Trenary Stuns Thomas in U.S. Figure Skating; Chin Finishes Fourth

Share via
Times Staff Writer

So much was made last week of Debi Thomas and Tiffany Chin, who already have won national championships, that Jill Trenary began to wonder if anyone would ever notice a future champion.

Her day has come.

Trenary, a confident high school senior, skated a nearly flawless long program Saturday at the Tacoma Dome in the U.S. figure skating championships to upset Thomas, the defending champion.

As the second-place finisher, Thomas, a Stanford premed student, still will be able to defend her world championship next month in Cincinnati.


Besides Trenary and Thomas, the other woman on the world championship team is third-place finisher Caryn Kadavy, who, like Trenary, trains under Carlo Fassi in Colorado Springs, Colo. Kadavy was second last year to Thomas.

Fassi coached previous U.S. champions Peggy Fleming and Dorothy Hamill.

Failing to make the team was 1984 Olympian and 1985 U.S. champion Chin, who is from Toluca Lake. She fell from third to fourth in the overall standings after a disappointing long program.

Her mother, Marjorie, said Chin, 19, probably will decide within the next two or three weeks whether to retire or continue her effort to make the U.S. team for the 1988 Winter Games in Calgary.

“I don’t think we’ll have a press conference to announce it,” Mrs. Chin said. “To this sport, she’s just another fourth-place finisher now.”

In becoming the champion after finishing fifth last year, Trenary said she was “kind of in shock.” Don’t believe it.

After finishing second to Thomas in both the compulsory school figures and the short program, she made it apparent she felt she could overtake Thomas in the long program, which counts 50% toward the final standings.


“Every morning, my father went out to get the paper and it would say, ‘Jill Trenary muddles up the singles ladies division’ or ‘Jill Trenary is a dark-horse,’ ” Trenary said.

“It was like everyone was asking, ‘Who is this person and where did she come from?’ ”

Trenary, 18, came three years ago from the wealthy Minneapolis suburb of Minnetonka to train at the prestigious Broadmoor Skating Club.

While her divorced parents remained in Minnesota, Trenary moved in with a Colorado Springs family and began attending classes at Cheyenne Mountain High School.

Kadavy, 19, has a similar story, coming from Erie, Pa., to train with Fassi. One difference is that her mother came with her.

Trenary also has had to overcome more adversity. In 1985, less than a year after she moved to Colorado Springs, Trenary’s calf muscle was cut almost to the bone in two places when slashed by another skater’s blades in a training accident.

Fassi said that if the cut had been a few inches lower, to her Achilles’ tendon, she would never have skated competitively again.


As it was, she was off the ice for only five months.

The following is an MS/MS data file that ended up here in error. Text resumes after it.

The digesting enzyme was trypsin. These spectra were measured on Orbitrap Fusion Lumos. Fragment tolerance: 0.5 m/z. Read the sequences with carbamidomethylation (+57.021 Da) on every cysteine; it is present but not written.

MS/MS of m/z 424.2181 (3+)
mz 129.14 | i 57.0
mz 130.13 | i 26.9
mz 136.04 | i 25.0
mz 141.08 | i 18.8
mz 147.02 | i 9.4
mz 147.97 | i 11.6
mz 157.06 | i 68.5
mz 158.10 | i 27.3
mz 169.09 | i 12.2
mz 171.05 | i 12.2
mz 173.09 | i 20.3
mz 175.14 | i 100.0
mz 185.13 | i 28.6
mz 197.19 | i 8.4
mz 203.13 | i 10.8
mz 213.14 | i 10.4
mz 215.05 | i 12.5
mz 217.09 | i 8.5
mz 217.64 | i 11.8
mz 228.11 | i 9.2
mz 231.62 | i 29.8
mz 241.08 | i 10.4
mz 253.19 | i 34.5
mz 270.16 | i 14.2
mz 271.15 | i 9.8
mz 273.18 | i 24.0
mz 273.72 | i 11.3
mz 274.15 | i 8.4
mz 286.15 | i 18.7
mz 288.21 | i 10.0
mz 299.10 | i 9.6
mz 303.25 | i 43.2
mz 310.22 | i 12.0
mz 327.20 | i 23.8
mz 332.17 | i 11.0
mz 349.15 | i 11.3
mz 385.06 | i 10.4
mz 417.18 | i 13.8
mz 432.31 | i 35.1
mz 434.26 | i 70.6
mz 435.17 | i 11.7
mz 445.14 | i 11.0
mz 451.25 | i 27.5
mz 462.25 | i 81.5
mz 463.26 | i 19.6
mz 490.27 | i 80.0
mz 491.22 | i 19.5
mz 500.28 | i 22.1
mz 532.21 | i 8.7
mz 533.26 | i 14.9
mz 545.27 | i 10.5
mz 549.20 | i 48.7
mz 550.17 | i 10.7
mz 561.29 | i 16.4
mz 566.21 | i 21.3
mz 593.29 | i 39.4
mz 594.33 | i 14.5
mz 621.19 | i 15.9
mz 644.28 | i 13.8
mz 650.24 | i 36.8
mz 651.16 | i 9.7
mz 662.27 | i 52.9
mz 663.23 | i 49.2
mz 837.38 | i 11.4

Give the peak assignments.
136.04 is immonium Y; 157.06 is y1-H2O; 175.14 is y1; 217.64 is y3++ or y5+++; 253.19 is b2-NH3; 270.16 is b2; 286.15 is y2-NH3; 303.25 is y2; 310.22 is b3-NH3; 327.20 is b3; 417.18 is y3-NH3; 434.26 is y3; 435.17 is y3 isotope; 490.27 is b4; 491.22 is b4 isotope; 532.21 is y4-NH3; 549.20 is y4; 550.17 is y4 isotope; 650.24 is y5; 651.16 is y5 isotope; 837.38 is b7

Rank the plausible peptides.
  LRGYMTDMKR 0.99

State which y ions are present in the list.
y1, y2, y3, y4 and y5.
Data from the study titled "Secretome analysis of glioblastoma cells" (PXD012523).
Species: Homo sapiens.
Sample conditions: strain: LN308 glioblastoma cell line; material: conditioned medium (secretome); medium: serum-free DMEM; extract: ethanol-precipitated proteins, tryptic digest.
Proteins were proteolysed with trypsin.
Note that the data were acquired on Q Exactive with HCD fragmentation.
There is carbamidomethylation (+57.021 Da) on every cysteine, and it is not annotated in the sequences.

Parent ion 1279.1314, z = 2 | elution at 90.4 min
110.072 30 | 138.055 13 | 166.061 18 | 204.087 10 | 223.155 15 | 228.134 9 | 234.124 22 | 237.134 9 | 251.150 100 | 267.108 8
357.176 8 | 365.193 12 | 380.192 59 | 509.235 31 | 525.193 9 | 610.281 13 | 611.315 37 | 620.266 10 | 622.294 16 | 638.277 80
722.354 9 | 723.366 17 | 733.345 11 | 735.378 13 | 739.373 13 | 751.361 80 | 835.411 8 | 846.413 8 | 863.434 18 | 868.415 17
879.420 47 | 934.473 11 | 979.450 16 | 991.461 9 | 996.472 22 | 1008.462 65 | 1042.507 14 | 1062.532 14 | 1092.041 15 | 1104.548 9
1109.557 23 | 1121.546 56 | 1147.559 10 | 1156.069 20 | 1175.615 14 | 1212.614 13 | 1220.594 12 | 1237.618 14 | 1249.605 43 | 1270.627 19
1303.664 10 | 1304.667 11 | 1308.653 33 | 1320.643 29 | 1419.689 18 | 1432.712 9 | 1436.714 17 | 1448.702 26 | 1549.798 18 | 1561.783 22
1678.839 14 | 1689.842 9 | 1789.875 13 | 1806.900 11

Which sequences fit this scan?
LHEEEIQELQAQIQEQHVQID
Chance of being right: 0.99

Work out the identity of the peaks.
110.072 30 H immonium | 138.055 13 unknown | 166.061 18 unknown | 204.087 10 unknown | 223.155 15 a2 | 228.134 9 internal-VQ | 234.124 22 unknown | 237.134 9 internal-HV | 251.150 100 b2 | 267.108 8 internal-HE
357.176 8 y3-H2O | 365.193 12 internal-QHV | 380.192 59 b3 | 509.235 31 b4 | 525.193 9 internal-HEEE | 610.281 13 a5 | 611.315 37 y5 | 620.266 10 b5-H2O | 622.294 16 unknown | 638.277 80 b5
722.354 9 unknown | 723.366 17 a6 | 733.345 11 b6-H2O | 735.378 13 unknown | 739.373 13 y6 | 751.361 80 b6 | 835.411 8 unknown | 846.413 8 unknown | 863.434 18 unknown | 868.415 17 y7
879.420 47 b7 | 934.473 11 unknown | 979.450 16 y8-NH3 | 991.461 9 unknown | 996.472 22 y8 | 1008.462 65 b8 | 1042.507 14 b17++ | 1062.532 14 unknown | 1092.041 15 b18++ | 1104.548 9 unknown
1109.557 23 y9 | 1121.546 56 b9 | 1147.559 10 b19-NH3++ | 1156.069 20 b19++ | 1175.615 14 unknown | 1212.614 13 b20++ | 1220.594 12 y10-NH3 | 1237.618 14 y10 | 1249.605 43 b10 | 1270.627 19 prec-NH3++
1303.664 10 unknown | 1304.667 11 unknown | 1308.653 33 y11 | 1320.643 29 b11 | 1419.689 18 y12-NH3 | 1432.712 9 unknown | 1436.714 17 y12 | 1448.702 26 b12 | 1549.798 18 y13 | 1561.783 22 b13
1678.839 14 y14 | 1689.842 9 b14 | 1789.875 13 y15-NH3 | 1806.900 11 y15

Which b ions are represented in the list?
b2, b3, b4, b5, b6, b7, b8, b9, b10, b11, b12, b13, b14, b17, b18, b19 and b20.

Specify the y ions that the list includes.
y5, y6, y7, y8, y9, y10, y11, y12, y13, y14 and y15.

When asked about the injury last week, Trenary said, “I’m sick of talking about it.” Fassi nodded his approval.

“We don’t want it to be like Debi’s college,” he said.

Translation: Fassi doesn’t want the media to dwell on Trenary’s injury as they have on Thomas’ Stanford studies.

Judging from her long program, Thomas, who is from San Jose, also has been dwelling on her studies.

She admitted that last week, when she revealed she has been so busy with class work that she began training only five weeks ago. She missed one week because of a calf injury and then hurt her ankles when she returned to the ice too soon.

“If I was coaching her, I would have gone crazy,” Fassi said. “Debi trained very poorly. It’s amazing she did as well as she did.”

Thomas was brilliant in the compulsories Wednesday and the short program Friday.

But when she laced on her skates before the long program Saturday, she told her coach, Alex McGowan, that her ankles were swollen.


While they had planned five triple jumps, they decided to try only three. She almost fell on the first one and said she was confused for the remainder of the program.

“We thought we were playing it safe,” she said. “Maybe we should have just gone for it. That’s the kind of person I am. When I play things safe, I usually mess up. Some of my guts were missing.

“It was just a BTB.”

Translation: “Big-time blooper,” she said.

Skating next in the order before a near-capacity crowd of 17,000 and a national television audience, Trenary hit five of six triple jumps cleanly.

“She’s one of those people who’s really tough,” Thomas said. “She doesn’t wimp out.”

Fassi said they have been working on the program every morning and every evening for three months.

In between, Trenary, like Thomas, goes to school.

She said she plans to attend college in Colorado through the 1988 Winter Games before returning to Minnesota to finish her education.

“If you focus only on skating, it does more harm than good,” Trenary said. “I support Debi all the way.”


Soon to determine her future in the sport is Chin, who has gone from first to third to fourth in the nationals in the last three years.

“She’s going to think about whether she has the guts to go on,” her mother said.

“If she feels she wants to come back and tackle this thing, she will. But she’s a very peaceful child. I don’t think she should have to grit her teeth and develop a killer instinct.”